When Wilson was at his very lowest ebb, in the late Sixties and early Seventies, having suffered more than one nervous breakdown, and having taken far too many illegal drugs, his behaviour was so strange it soon became legendary. In the grip of one of his many mental breakdowns he would regularly insist that business associates attend meetings in the deep end of his swimming pool, where, he believed, it would be impossible for anyone to bug them (a true paranoiac, he believed he was being listened to all the time). And because he wanted to recreate the feeling of being at the beach, and wanted to feel the sand beneath his feet when he was composing, Wilson had a huge sandbox built in his living room and a truckload of sand shovelled in to fill it up. This ruse worked – “Heroes and Villains”, “Surf’s Up”, “Wonderful”, and “Cabinessence”, were all written in it – although Wilson’s dogs started using it for their own purposes, and it soon began to stink of faeces. For a while though, “It created a mood that was magic,” says Wilson. There was also an Arabian “inspiration” tent pitched in an adjacent room, where he went to smoke dope. Every day. And having achieved a temporal state of nirvana, he would then trundle off to record a backing track at the bottom of his pool.
For much of the Seventies, the bloated musical genius was “brain-fried”, in a world of his own. So much so that he’s spent a good portion of the last forty years being discussed in the past tense: “I was a useless little vegetable. I made everybody very angry at me because I wasn’t able to work, to get off my butt. Coke every day. Goin’ over to parties. Just having bags of snow around, snortin’ it down like crazy.”
Wilson was so strung-out on drugs that he basically went to bed for four years. And what did he do in bed for those four years? “Beat off. Watched TV. I didn’t read. I couldn’t see, my eyes [were] too bad. I could have gotten a pair of glasses. That would have helped me. I stayed in my room and wouldn’t see anyone. I reclused, definitely. I don’t know how, but I somehow got into weird stuff in my head. All mind and no activity.”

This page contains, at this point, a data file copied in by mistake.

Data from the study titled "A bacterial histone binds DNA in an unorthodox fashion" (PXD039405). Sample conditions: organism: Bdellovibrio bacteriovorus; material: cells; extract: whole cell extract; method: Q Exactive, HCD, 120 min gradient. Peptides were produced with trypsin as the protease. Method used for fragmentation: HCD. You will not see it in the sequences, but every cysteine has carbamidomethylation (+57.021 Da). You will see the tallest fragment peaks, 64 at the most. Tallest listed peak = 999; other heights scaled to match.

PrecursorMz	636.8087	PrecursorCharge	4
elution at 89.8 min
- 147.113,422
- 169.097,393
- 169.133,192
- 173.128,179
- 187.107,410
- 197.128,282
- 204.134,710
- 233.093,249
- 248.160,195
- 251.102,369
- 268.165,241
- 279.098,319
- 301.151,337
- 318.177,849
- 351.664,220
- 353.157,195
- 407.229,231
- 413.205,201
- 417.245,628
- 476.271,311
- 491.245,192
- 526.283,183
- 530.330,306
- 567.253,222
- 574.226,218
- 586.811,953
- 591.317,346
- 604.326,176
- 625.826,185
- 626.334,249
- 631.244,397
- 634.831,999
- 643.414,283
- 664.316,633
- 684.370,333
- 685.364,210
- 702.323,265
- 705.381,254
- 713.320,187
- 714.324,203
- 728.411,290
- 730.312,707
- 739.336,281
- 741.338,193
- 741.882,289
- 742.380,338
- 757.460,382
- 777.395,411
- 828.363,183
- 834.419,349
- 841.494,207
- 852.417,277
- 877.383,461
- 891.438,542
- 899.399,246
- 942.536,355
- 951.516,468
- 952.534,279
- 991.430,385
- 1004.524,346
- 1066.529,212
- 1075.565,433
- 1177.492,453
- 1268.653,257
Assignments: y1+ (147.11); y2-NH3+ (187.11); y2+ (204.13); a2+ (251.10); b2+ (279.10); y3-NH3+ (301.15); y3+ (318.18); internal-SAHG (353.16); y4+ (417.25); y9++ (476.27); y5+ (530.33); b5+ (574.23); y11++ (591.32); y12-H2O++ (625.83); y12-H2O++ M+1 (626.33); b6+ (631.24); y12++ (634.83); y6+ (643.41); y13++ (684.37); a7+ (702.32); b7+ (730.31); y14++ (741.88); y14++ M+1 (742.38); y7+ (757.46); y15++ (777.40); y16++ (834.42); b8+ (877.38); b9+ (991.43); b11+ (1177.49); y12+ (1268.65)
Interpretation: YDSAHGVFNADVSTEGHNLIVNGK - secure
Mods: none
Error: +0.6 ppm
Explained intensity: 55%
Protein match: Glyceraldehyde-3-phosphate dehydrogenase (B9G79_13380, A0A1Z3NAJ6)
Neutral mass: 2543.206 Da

And how did it feel to be a recluse?
“Pretty powerful. I felt power, but I didn’t know what it was about. I couldn’t relate it to anything. Maybe it wasn’t my power. I could have been feeling somebody else’s power.”
When the near-legendary British publicist Keith Altham represented the Beach Boys as the Sixties turned into the Seventies, he was initially kept away from Wilson. On one visit to LA to see the band, he asked brother Dennis to take him to see Brian. The following day he was taken to a health food restaurant called The Radiant Radish that Brian had an interest in. As Dennis and Altham sat in their car in the car park, waiting for a visitation, eventually Brian shuffled into view, a huge, bloated figure dressed only in a bathrobe and a pair of dirty slippers.
“There,” said Dennis, pointing excitedly. “There he is.” Brian was now in the store, manically taking tins and bottles of honey from a shelf, and Altham wanted to pounce. “Great,” he said. “Let’s go and talk to him.”
“Talk?” said Dennis. “You don’t talk to Brian. No one ‘talks’ to Brian. I thought you just wanted to see him.”
One day Wilson turned up at drummer Hal Blaine’s house – the same Hal Blaine who had played on many Phil Spector and Beach Boys records – and forced him to take his gold discs. Wilson didn’t want anything in return, just wanted rid of the memories. And if Blaine didn’t take them, he figured they could easily just end up in a ditch.
The Beach Boys myth, however, is an enduring one, even though it has been disproved time and time again. And while any history of the group must now include sibling rivalry, domestic violence, appalling drug abuse, death, madness, and internecine lawsuits, the popular images of bronzed beach babes, hot-rods, and roller-skating carhops at the Wilshire Boulevard Dolores Drive-In have become as iconic as those grainy black and white photographs of the Cuban-heeled, black-clad Beatles rushing through the streets of London pursued by hundreds of screaming schoolgirls; none of it was particularly true, though now it’s almost too late to deny.